I don't understand - to me the most singleminded and callous negative sentiment was the rhetorical follow on part to his statements you attribute to him, can I humbly ask do you think its possible you maybe misunderstanding his quote/meaning in error?

I am still not sure, I used words like clearly for things that are clear, and given the things I have seen and know, and how peoples religious fears have lead them to making plays with people dressing up as satanic, deformed creatures in darkened auditoriums to scream at young children they will be going to hell - a place for eternal infinite fiery burning torture for disobeying their parents, being a "fag" not believing in His love. Those kinds of instances we have on camera and in the public and accepted - worse types of indoctrination can and goes on in some peoples homes, churches. Oh and given our species natural ability to believe in things that aren't necessarily real? As far as the recovery process for victims. I mean its always complicated, especially when a victim can't really separate and distinguish responsibility and accountability. I am still not sure what terms like thrown under the bus mean? It seems like judgment applied with a mind already convinced in its argument and i think your a really reasonable person, so if that statement is accurate I am sure you have good reasons, but I can't see them presently and if it was inaccurate then my apologies - I personally don't feel thrown under the bus, and if I did feel personally thrown under the bus I know enough to actually think whether I should feel that way at all and whether some guy on Twitters parallel between different types of abuse (especially if candid and innocent) should make me feel that way at all. Again never daring to speak of people who may feel thrown under the bus, as well as knowing a few people who would consider to be thrown under the bus by such a statement and those people "we" usually try to get such people to a point where their internal sense of self won't be offended by external statements regarding their experiences, innocent or not.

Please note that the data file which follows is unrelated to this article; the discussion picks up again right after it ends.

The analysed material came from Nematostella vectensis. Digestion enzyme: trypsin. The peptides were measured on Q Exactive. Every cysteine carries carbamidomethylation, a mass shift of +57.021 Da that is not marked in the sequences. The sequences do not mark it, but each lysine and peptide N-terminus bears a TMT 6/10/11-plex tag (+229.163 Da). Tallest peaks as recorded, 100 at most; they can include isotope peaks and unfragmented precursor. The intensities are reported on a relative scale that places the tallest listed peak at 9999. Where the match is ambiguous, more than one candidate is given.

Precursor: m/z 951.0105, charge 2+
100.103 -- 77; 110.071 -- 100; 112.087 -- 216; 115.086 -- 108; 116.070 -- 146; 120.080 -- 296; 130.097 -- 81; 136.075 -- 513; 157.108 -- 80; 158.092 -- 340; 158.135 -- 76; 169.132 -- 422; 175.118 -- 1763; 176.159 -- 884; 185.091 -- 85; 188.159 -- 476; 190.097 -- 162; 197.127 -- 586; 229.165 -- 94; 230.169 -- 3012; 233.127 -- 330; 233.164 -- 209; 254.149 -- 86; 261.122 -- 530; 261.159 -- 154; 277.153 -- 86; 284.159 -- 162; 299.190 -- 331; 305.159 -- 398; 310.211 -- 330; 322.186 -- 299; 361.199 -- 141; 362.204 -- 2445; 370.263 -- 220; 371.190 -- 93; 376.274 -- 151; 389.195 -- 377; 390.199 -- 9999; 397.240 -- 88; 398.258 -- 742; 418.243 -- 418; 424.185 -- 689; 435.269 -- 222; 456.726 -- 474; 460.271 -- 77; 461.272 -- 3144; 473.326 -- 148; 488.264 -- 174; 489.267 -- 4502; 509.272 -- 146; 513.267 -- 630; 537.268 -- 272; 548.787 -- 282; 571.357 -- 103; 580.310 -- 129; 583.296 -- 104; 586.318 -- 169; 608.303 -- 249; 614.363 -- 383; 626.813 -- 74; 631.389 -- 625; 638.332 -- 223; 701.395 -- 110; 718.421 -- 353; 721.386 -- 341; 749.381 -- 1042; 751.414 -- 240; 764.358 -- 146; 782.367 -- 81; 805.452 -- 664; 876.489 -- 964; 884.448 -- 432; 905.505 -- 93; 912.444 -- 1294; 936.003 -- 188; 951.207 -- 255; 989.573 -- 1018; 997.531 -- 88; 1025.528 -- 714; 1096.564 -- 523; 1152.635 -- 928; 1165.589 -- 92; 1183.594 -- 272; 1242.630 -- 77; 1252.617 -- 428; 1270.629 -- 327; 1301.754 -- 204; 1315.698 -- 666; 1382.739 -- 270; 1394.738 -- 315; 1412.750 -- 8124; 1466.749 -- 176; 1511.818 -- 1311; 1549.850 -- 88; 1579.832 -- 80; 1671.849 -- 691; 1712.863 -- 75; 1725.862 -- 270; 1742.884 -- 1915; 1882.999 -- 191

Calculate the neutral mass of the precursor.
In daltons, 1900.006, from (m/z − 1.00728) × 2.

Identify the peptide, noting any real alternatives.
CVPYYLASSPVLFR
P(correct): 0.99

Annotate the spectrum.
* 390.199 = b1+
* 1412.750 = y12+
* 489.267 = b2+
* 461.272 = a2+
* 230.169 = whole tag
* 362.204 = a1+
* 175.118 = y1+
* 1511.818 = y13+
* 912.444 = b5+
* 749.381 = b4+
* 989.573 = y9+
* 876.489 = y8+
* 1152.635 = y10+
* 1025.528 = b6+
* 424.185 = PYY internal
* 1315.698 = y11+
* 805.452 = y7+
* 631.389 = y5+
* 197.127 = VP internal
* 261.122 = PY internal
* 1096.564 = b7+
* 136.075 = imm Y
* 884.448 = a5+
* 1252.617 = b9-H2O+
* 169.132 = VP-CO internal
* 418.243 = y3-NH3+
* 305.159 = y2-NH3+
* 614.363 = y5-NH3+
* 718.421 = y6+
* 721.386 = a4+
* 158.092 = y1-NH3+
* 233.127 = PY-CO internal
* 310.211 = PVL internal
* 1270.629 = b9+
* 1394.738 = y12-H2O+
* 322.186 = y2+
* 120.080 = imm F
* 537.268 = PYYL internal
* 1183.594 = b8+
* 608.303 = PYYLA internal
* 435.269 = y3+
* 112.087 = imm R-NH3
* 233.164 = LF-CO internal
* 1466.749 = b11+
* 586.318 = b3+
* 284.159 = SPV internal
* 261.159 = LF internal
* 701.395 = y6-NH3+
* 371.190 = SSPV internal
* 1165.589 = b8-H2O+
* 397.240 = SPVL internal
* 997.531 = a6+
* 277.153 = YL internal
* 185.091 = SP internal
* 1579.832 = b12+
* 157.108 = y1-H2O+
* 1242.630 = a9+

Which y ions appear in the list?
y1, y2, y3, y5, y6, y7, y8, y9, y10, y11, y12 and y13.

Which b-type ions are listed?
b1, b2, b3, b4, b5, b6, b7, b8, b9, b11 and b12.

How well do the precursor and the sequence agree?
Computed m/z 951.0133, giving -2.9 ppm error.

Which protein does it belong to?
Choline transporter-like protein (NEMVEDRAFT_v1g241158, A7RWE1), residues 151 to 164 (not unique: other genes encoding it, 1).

I have (and I think most comic fans can heh heh) the imagination and ability to take every tweet every tweeted and derive some wholly negative callous sentiment from it, my ability to do so should mean everyone should get off Twitter? I think Dawkings is someone who rather than be tone deaf just looks at things constantly and naturally as a scientist. I probably sound callous a lot myself talking about certain things, but never intend to be, its just the way I am. Like when I talk about evolution for example, and unintentionally offend or insult people who believe I am saying that they have no morals, are a monkey, think I am advocating rape, think I am saying they are stupid, think that I am saying mentally ill people should be terminated - things I never actually say, but things they assert are very clear from my message. Usually I try to sidestep all that by simply encouraging questioning, and in that sense I'd suspect that if someone actually just asked Dawkings to elaborate on what he meant his answer would probably be delivered in very clinical and non judgmental terms.